In the past, I felt I had the answers to just how we can improve and make it to that level, but after visiting Europe and witnessing first hand just how dedicated the teams are, I’m afraid I’m out of options. Really the only way we can progress now is creating a similar scenario, as in Europe, where our country understands and supports eSports. The competitive scene needs to grow to a point where the leaders of the major teams create an environment where others can learn and lead as well.

Once tournaments get larger, the higher tier teams will rather play in the bigger competitions while allowing up and coming teams to play in smaller ones and still make some money. It’s going to take time and a lot of money, but I personally feel we are on the way. This needs to be a wake-up call to all teams who would rather play casual maps and matchmaking as opposed to finding matches against better teams and these better teams allowing them to properly practice without running over them every round.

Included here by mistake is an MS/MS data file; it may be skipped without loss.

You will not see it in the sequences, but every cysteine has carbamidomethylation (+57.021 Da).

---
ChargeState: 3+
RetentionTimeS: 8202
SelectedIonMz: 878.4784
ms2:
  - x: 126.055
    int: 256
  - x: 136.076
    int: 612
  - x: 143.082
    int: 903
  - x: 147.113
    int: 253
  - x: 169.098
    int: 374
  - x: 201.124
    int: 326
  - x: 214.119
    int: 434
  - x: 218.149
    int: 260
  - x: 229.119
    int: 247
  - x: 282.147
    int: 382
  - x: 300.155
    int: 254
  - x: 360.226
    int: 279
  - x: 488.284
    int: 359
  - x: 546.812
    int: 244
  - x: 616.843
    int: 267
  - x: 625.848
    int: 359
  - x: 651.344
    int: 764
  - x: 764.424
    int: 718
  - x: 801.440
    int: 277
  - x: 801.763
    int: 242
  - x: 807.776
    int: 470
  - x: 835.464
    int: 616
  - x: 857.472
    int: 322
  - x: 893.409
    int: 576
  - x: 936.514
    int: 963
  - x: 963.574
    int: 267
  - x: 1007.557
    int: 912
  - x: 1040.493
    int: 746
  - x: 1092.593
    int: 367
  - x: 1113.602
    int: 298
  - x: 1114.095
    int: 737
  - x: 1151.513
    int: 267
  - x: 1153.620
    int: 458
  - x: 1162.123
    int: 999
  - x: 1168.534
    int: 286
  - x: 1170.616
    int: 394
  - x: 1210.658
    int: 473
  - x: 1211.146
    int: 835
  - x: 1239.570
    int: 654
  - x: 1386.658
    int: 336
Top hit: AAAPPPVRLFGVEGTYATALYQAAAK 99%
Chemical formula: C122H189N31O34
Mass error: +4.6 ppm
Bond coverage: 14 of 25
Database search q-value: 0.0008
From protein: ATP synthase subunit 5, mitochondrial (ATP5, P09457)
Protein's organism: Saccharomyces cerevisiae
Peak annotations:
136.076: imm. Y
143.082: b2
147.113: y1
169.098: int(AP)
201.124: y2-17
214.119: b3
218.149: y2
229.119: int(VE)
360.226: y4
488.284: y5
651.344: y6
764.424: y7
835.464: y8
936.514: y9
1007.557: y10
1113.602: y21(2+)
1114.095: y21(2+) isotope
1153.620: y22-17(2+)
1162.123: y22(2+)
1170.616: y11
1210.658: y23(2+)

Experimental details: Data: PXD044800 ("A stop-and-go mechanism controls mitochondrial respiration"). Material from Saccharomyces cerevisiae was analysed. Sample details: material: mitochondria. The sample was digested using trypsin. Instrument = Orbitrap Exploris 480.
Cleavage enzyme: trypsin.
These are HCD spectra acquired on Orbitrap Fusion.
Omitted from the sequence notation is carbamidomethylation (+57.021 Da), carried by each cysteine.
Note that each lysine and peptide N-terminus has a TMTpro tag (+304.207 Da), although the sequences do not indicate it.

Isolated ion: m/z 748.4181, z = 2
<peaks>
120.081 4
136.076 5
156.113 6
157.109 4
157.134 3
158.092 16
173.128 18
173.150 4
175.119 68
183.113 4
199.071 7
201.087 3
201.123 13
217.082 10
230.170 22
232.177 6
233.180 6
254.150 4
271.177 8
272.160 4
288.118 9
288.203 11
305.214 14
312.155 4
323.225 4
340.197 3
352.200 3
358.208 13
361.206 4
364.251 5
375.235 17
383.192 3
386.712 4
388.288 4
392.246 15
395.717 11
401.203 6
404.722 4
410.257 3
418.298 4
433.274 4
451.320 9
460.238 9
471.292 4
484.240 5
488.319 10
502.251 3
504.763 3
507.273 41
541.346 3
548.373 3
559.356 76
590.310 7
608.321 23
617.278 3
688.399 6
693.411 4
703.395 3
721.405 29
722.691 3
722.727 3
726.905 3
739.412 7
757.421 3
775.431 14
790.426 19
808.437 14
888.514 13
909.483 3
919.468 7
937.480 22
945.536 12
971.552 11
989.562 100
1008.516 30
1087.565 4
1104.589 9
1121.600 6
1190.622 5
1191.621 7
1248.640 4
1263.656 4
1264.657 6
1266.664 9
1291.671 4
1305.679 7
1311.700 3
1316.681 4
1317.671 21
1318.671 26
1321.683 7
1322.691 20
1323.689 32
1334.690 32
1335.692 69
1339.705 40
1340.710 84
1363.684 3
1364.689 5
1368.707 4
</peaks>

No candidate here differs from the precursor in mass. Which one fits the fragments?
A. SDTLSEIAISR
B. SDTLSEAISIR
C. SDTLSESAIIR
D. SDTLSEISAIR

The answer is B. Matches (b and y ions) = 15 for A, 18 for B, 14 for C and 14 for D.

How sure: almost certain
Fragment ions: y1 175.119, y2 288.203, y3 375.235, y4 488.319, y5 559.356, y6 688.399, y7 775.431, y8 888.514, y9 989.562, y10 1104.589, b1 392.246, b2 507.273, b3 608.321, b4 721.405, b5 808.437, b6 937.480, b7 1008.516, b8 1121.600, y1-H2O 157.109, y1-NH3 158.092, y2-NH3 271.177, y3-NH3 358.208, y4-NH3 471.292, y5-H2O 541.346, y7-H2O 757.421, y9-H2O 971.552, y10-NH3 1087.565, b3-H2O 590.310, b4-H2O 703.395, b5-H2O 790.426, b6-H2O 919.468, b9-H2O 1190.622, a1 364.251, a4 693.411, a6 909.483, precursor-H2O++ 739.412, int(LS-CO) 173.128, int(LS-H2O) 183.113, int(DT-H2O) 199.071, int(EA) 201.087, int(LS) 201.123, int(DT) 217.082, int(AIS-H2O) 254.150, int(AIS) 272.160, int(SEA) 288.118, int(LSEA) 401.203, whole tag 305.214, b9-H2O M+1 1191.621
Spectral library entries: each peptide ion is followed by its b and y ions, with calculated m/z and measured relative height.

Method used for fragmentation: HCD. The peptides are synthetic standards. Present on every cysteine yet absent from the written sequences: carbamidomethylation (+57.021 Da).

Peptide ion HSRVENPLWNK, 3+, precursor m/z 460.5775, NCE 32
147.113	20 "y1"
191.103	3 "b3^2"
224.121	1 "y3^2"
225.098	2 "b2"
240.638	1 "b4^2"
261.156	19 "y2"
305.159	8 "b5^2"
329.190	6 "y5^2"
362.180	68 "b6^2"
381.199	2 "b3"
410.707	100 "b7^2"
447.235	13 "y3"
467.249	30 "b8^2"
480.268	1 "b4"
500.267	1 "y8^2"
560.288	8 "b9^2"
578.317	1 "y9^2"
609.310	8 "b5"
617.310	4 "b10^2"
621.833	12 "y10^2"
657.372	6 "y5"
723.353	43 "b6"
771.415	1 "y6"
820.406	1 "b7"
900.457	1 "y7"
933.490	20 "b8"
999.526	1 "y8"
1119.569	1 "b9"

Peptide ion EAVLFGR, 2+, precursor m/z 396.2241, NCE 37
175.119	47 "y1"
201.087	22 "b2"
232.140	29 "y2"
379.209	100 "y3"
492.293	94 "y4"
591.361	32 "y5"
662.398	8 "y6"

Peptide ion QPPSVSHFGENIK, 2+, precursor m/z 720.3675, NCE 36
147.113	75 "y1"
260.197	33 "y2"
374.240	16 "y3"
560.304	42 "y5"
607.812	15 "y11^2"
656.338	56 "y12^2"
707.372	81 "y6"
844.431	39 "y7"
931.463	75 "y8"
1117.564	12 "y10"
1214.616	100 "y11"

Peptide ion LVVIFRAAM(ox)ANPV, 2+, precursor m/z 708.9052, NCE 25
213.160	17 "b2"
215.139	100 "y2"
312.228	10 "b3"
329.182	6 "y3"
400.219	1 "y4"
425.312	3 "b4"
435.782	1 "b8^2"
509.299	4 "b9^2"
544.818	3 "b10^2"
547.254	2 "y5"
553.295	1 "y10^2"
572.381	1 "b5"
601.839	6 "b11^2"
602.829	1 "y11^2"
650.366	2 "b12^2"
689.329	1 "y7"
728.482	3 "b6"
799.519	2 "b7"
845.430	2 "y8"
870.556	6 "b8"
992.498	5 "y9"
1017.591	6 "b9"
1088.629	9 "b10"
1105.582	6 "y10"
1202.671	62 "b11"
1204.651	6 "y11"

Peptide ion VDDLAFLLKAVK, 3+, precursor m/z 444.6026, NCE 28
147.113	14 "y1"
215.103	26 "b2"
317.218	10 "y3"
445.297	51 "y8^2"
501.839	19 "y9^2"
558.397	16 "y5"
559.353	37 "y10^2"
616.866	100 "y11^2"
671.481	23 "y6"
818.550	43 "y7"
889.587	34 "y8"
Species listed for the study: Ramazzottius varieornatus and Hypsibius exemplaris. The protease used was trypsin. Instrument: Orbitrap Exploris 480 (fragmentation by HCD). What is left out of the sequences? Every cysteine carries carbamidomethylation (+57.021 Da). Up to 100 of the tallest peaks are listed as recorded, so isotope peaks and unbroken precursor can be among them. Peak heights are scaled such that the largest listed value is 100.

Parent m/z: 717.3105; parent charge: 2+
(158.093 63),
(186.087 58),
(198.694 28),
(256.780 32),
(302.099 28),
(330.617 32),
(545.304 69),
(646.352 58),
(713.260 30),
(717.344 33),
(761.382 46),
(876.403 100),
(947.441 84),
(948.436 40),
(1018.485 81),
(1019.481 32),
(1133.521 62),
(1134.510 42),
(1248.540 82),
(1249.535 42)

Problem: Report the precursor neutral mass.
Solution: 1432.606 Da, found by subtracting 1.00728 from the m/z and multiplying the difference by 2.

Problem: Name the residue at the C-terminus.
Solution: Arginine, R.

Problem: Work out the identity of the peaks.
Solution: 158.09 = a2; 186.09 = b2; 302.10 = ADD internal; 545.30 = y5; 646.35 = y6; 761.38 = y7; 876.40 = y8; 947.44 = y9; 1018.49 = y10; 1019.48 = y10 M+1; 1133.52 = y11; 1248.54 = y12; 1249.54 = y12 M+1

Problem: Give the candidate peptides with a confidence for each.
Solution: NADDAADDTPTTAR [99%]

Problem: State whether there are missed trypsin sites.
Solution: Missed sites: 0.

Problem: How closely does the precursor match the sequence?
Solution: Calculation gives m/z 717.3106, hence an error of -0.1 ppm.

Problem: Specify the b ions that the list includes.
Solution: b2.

It’s time we put egos aside and instead offered assistance wherever we can.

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Last Updated: March 30, 2016

Kyle Wolmarans

Critical Hit's esports guy. I talk about esports and drink whiskey. I also write and cast for elsewhere - but my work here is independent of that.